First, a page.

Editing & Rewards

I’ve learned more about myself, again. I’m happy to report this. I think it’s important to recognize that we’re always changing. That means that we always have some mystery about who we are that we need to confront and resolve. (At least I do, but I suppose others like to leave some mystery to themselves.) Some changes are as slow to witness as a snail’s progress across a patio. Other changes can be seen like a meteor’s flash in the August night.

One thing that I’ve learned is why I like editing, a lesson learned and forgotten. Writing like crazy in my finest efforts is primal, immersive, and intense. It’s also rewarding. Reward is associated with solving problems that are created as part of exploring the plot and understanding the characters. Reward also comes from the tangible progress of putting words onto pages until hundreds of pages are done and a novel is completed. That’s very tangible and satisfying.

Editing, though, lacks that sense of progress and reward of writing like crazy. I miss both of those things. But I’ve found that the editing process grounds me. As it’s more relaxing than writing because it’s less intensive, it has a gentler and more reflective quality in it.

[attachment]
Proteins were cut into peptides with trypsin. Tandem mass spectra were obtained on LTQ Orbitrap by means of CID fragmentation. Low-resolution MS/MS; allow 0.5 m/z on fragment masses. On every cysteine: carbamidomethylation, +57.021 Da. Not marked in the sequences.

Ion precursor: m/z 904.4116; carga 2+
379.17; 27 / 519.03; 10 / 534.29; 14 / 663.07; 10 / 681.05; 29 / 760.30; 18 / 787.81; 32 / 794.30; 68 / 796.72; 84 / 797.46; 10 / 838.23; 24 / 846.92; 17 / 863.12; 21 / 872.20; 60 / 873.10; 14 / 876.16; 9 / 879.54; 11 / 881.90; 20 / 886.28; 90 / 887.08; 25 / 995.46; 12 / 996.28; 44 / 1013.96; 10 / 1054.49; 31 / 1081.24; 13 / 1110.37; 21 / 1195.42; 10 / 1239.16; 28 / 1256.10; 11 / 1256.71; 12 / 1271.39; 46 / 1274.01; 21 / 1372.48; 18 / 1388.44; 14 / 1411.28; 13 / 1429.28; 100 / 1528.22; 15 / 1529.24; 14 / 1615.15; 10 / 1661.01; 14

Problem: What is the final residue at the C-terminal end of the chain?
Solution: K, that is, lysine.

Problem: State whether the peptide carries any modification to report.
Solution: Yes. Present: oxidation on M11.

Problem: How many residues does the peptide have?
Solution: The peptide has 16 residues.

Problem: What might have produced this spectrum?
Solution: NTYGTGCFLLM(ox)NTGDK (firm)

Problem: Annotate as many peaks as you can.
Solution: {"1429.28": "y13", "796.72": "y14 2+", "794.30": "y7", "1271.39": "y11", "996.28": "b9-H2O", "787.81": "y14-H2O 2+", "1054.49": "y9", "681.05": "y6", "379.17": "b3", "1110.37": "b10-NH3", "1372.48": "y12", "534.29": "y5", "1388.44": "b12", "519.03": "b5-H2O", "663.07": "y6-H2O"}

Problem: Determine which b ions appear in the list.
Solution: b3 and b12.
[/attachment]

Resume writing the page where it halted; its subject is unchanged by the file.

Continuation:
Writing like crazy is also exhausting. That might seem strange to people who don’t know how much thinking is involved in writing. Editing, being less exhausting, leaves me with more free energy. Weirdly, I don’t know how to use that energy. I end up reading more. Conversely, reading more triggers the write-like-crazy impulse in me. But I’m editing, so I need to shun that. It’s a frustrating dynamic.

There is a sense of progress inherent in editing. It’s measured in the number of pages and chapters read, the number of notes made to check on this, and the number of those items that become resolved and checked off. But creative writing is problem-solving; editing isn’t, to me, so different areas of my brain are engaged. When I’m editing, I’m mostly reading. Remembering, I’m reading and editing my own work. I’m familiar with it. That’s exactly why others need to edit it for me when I’m satisfied that the draft is sufficiently complete to hand it off to someone to edit.

Done editing for the day. Not a great deal was accomplished in the sense that I didn’t cover many pages. (Ten, actually, when I go back to see how many I read.) That was because I discovered a name was spelled incorrectly. I was surprised to find that I’d spelled it wrong in the manuscript and in my bible of information. Global find and replace was needed, but to reach that point required research and decisions about which spelling to use.

That’s editing though, finding and correcting the mistakes, along with revising the story to improve flow and clarify.

At least in my mind.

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